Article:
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Broadcast Sunday 15 June 2003 
with Robyn Williams

The Science of Crime Control


Professor Peter Grabosky from the Australian National University's Regulatory Institutions Network, looks at whether science can inform crime control. Many programs have been introduced overseas with mixed success and given that the Australian government, both Commonwealth and State, spend billions of tax dollars each year on criminal justice and crime prevention, he challenges them to identify what does work, what is cost effective and then to invest our tax dollars there.


Robyn Williams: It’s a crime; or is it? Can you be scientific about lawlessness in the same way, for instance as you can scientifically examine ill health or its treatment? Because if you can, then many things follow. Not least how to prevent criminality, or at least, lessen the damage.

Well Peter Grabosky is at the Research School of Social Sciences at the Australia National University in Canberra, and he’s been looking at the possibilities and so far, success.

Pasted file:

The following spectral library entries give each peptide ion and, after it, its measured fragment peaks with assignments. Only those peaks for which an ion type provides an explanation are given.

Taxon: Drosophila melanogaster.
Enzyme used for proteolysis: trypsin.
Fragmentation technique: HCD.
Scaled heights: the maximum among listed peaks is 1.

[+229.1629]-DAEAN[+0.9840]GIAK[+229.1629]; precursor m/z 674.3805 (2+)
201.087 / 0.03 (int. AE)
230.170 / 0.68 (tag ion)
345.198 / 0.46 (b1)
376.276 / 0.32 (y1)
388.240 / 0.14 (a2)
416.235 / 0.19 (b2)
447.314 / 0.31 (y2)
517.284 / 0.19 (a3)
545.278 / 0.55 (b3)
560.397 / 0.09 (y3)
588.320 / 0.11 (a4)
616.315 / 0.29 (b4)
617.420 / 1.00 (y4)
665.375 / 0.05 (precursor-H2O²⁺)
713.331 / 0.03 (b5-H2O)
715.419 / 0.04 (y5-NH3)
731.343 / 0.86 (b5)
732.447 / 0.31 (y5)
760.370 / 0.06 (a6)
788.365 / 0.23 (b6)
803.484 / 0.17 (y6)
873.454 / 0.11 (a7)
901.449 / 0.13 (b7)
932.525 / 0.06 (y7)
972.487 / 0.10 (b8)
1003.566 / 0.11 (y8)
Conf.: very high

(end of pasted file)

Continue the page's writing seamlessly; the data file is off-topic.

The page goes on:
Peter Grabosky: Few areas of public policy are as passionately contested as crime and what to do about it. Unfortunately, solutions to crime are more often grounded in ideology than in science, and much debate on crime can better be described as a dialogue of the deaf, or a religious debate, than as rational discourse.

Imagine if a majority of students at a local primary school were suddenly stricken with encephalitis. Would we look to ideology, to folk remedies, or to religion for a treatment, or for measures to prevent a reoccurrence? Hardly. You can bet that we would look towards evidence-based medicine for an appropriate response. So why can’t we do the same thing for crime?

Why is it that new pharmaceutical drugs must undergo the most rigorous testing for safety and effectiveness before they can be put on the market, but programs and policies for crime control are often implemented as an act of faith?